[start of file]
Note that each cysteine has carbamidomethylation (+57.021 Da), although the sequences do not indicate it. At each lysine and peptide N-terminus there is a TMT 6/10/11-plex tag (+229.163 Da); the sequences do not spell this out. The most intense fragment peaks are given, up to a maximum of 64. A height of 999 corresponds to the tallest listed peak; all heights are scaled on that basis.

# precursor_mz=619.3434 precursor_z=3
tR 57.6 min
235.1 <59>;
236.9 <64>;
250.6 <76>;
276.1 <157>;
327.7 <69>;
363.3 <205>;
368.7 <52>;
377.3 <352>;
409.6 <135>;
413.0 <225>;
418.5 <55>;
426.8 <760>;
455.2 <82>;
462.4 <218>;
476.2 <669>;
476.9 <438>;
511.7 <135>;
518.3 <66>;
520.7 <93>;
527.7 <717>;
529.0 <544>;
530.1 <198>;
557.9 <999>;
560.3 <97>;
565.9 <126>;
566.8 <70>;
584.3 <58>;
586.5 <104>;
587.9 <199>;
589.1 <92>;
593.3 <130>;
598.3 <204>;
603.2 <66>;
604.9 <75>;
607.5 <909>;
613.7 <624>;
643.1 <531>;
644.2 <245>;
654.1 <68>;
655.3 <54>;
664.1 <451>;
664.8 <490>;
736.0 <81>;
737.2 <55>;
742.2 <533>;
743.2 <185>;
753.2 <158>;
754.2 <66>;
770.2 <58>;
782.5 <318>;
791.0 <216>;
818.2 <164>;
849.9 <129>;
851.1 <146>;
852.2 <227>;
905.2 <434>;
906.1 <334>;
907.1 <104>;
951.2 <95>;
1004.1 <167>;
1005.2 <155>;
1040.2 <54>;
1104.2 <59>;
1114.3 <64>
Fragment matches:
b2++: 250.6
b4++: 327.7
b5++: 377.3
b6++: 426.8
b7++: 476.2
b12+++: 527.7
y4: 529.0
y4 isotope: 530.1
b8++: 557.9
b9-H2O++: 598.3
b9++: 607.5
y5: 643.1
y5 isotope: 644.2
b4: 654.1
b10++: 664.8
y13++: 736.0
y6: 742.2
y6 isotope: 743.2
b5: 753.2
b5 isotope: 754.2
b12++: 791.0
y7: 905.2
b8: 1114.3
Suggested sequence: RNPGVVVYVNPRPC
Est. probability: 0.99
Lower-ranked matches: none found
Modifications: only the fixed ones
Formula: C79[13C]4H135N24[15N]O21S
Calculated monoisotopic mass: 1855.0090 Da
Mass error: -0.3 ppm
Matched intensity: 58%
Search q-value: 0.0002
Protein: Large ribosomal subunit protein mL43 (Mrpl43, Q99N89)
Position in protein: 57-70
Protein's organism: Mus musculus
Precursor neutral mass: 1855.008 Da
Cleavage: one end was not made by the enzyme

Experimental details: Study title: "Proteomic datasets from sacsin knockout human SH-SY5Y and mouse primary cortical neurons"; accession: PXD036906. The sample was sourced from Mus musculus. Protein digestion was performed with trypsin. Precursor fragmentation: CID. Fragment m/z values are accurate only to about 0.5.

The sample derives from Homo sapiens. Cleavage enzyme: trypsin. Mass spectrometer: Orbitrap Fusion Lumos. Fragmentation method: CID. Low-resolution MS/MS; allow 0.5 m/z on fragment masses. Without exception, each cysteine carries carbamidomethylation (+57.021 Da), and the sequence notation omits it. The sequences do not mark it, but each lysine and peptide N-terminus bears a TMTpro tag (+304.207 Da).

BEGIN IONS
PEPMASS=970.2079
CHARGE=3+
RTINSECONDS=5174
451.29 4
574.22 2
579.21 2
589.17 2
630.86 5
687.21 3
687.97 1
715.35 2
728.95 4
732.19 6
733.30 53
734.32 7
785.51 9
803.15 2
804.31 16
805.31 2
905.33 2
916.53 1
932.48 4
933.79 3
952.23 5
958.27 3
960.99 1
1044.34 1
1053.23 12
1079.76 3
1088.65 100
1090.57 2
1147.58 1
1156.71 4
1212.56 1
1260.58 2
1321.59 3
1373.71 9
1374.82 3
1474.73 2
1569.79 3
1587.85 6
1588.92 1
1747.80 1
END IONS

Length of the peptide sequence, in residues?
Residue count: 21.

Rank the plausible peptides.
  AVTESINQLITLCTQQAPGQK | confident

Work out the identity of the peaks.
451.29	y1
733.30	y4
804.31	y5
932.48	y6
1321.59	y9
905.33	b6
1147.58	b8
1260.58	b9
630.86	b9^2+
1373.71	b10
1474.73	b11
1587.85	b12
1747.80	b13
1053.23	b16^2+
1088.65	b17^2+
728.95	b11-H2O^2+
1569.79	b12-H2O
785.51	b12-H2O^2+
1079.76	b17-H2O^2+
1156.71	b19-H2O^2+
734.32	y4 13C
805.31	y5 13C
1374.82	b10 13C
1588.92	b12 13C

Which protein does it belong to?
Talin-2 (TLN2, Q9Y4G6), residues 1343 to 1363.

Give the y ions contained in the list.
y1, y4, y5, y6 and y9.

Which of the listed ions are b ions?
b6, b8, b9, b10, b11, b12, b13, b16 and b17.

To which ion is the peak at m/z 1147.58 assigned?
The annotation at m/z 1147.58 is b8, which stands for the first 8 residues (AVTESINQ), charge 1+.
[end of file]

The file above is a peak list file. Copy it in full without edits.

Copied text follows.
Note that each cysteine has carbamidomethylation (+57.021 Da), although the sequences do not indicate it. At each lysine and peptide N-terminus there is a TMT 6/10/11-plex tag (+229.163 Da); the sequences do not spell this out. The most intense fragment peaks are given, up to a maximum of 64. A height of 999 corresponds to the tallest listed peak; all heights are scaled on that basis.

# precursor_mz=619.3434 precursor_z=3
tR 57.6 min
235.1 <59>;
236.9 <64>;
250.6 <76>;
276.1 <157>;
327.7 <69>;
363.3 <205>;
368.7 <52>;
377.3 <352>;
409.6 <135>;
413.0 <225>;
418.5 <55>;
426.8 <760>;
455.2 <82>;
462.4 <218>;
476.2 <669>;
476.9 <438>;
511.7 <135>;
518.3 <66>;
520.7 <93>;
527.7 <717>;
529.0 <544>;
530.1 <198>;
557.9 <999>;
560.3 <97>;
565.9 <126>;
566.8 <70>;
584.3 <58>;
586.5 <104>;
587.9 <199>;
589.1 <92>;
593.3 <130>;
598.3 <204>;
603.2 <66>;
604.9 <75>;
607.5 <909>;
613.7 <624>;
643.1 <531>;
644.2 <245>;
654.1 <68>;
655.3 <54>;
664.1 <451>;
664.8 <490>;
736.0 <81>;
737.2 <55>;
742.2 <533>;
743.2 <185>;
753.2 <158>;
754.2 <66>;
770.2 <58>;
782.5 <318>;
791.0 <216>;
818.2 <164>;
849.9 <129>;
851.1 <146>;
852.2 <227>;
905.2 <434>;
906.1 <334>;
907.1 <104>;
951.2 <95>;
1004.1 <167>;
1005.2 <155>;
1040.2 <54>;
1104.2 <59>;
1114.3 <64>
Fragment matches:
b2++: 250.6
b4++: 327.7
b5++: 377.3
b6++: 426.8
b7++: 476.2
b12+++: 527.7
y4: 529.0
y4 isotope: 530.1
b8++: 557.9
b9-H2O++: 598.3
b9++: 607.5
y5: 643.1
y5 isotope: 644.2
b4: 654.1
b10++: 664.8
y13++: 736.0
y6: 742.2
y6 isotope: 743.2
b5: 753.2
b5 isotope: 754.2
b12++: 791.0
y7: 905.2
b8: 1114.3
Suggested sequence: RNPGVVVYVNPRPC
Est. probability: 0.99
Lower-ranked matches: none found
Modifications: only the fixed ones
Formula: C79[13C]4H135N24[15N]O21S
Calculated monoisotopic mass: 1855.0090 Da
Mass error: -0.3 ppm
Matched intensity: 58%
Search q-value: 0.0002
Protein: Large ribosomal subunit protein mL43 (Mrpl43, Q99N89)
Position in protein: 57-70
Protein's organism: Mus musculus
Precursor neutral mass: 1855.008 Da
Cleavage: one end was not made by the enzyme

Experimental details: Study title: "Proteomic datasets from sacsin knockout human SH-SY5Y and mouse primary cortical neurons"; accession: PXD036906. The sample was sourced from Mus musculus. Protein digestion was performed with trypsin. Precursor fragmentation: CID. Fragment m/z values are accurate only to about 0.5.

The sample derives from Homo sapiens. Cleavage enzyme: trypsin. Mass spectrometer: Orbitrap Fusion Lumos. Fragmentation method: CID. Low-resolution MS/MS; allow 0.5 m/z on fragment masses. Without exception, each cysteine carries carbamidomethylation (+57.021 Da), and the sequence notation omits it. The sequences do not mark it, but each lysine and peptide N-terminus bears a TMTpro tag (+304.207 Da).

BEGIN IONS
PEPMASS=970.2079
CHARGE=3+
RTINSECONDS=5174
451.29 4
574.22 2
579.21 2
589.17 2
630.86 5
687.21 3
687.97 1
715.35 2
728.95 4
732.19 6
733.30 53
734.32 7
785.51 9
803.15 2
804.31 16
805.31 2
905.33 2
916.53 1
932.48 4
933.79 3
952.23 5
958.27 3
960.99 1
1044.34 1
1053.23 12
1079.76 3
1088.65 100
1090.57 2
1147.58 1
1156.71 4
1212.56 1
1260.58 2
1321.59 3
1373.71 9
1374.82 3
1474.73 2
1569.79 3
1587.85 6
1588.92 1
1747.80 1
END IONS

Length of the peptide sequence, in residues?
Residue count: 21.

Rank the plausible peptides.
  AVTESINQLITLCTQQAPGQK | confident

Work out the identity of the peaks.
451.29	y1
733.30	y4
804.31	y5
932.48	y6
1321.59	y9
905.33	b6
1147.58	b8
1260.58	b9
630.86	b9^2+
1373.71	b10
1474.73	b11
1587.85	b12
1747.80	b13
1053.23	b16^2+
1088.65	b17^2+
728.95	b11-H2O^2+
1569.79	b12-H2O
785.51	b12-H2O^2+
1079.76	b17-H2O^2+
1156.71	b19-H2O^2+
734.32	y4 13C
805.31	y5 13C
1374.82	b10 13C
1588.92	b12 13C

Which protein does it belong to?
Talin-2 (TLN2, Q9Y4G6), residues 1343 to 1363.

Give the y ions contained in the list.
y1, y4, y5, y6 and y9.

Which of the listed ions are b ions?
b6, b8, b9, b10, b11, b12, b13, b16 and b17.

To which ion is the peak at m/z 1147.58 assigned?
The annotation at m/z 1147.58 is b8, which stands for the first 8 residues (AVTESINQ), charge 1+.